How high will interest rates go?

The Bank of Canada’s policy rate currently sits at 3.25 per cent, following an increase of 0.75 percentage points on Sept. 7.

The central bank’s benchmark rate has jumped up three percentage points across five consecutive hikes since March, which Macklem acknowledged Thursday is “one of the steepest and fastest tightening cycles we’ve ever conducted.”

CIBC chief economist Avery Shenfeld said in a note to clients Thursday that Macklem’s speech “had a fairly hawkish tilt,” implying a more aggressive stance on monetary policy.


Click to play video: 'Your Money: Tips for managing monthly mortgage payments due to rising interest hikes.'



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Your Money: Tips for managing monthly mortgage payments due to rising interest hikes.


Your Money: Tips for managing monthly mortgage payments due to rising interest hikes – Sep 22, 2022

The central bank had signalled back in September that more interest rate hikes would be needed to tame inflation. But Shenfeld said Macklem’s remarks meant the next rate decision on Oct. 26 was “still a lock” for an increase of half a percentage point with a pause afterwards unlikely.

Warren Lovely and Taylor Schleich of National Bank Financial (NBF) said in a note that they also expect a move greater than the standard 25-basis-point step later this month, with the policy rate ending the year “at no less than” four per cent.

The NBF economists said that Macklem’s tone was reminiscent of recent speeches from U.S. Federal Reserve chair Jerome Powell, who has promised more “pain” to come in efforts to tame inflation south of the border.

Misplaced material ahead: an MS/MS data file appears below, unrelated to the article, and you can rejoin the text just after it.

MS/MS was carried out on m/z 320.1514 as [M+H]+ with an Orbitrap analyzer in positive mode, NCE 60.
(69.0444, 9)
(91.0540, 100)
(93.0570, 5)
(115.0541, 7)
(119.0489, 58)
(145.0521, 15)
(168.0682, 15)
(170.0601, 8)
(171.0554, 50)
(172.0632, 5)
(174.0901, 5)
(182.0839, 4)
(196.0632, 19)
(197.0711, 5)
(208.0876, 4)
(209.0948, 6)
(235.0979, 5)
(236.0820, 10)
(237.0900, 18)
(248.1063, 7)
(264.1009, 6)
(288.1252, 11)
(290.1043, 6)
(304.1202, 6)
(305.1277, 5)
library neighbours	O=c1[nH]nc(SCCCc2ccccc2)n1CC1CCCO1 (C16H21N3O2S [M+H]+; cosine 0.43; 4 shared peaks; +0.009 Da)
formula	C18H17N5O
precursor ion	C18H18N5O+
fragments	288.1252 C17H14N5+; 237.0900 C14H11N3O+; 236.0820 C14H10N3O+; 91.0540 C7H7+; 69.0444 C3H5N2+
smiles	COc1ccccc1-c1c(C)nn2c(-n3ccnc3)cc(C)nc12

Read more:

U.S. Fed chair signals ‘pain’ ahead; more rate hikes needed to tame inflation

Indeed, Macklem was adamant that as the labour market remains tight and wages are beginning to grow, Canada’s economic growth must slow to give supply time to catch up with pent-up consumer demand.

“This will help relieve price pressures here in Canada,” he said.

Weak Canadian dollar fuelling inflation

Asked whether he still believed Canada will skirt a recession, Macklem maintained it is possible to avoid the economic downturn but conceded there are many factors that could complicate those efforts.

Global supply chain issues persist with pandemic-related lockdowns in China, war continues in Europe and inflation could prove “sticky” at home, he cited as ongoing issues the bank is monitoring.

“There is a path to a soft landing but it is a narrow path and there are risks,” he said.


Click to play video: 'Will Canada see a recession by the end of 2022?'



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Will Canada see a recession by the end of 2022?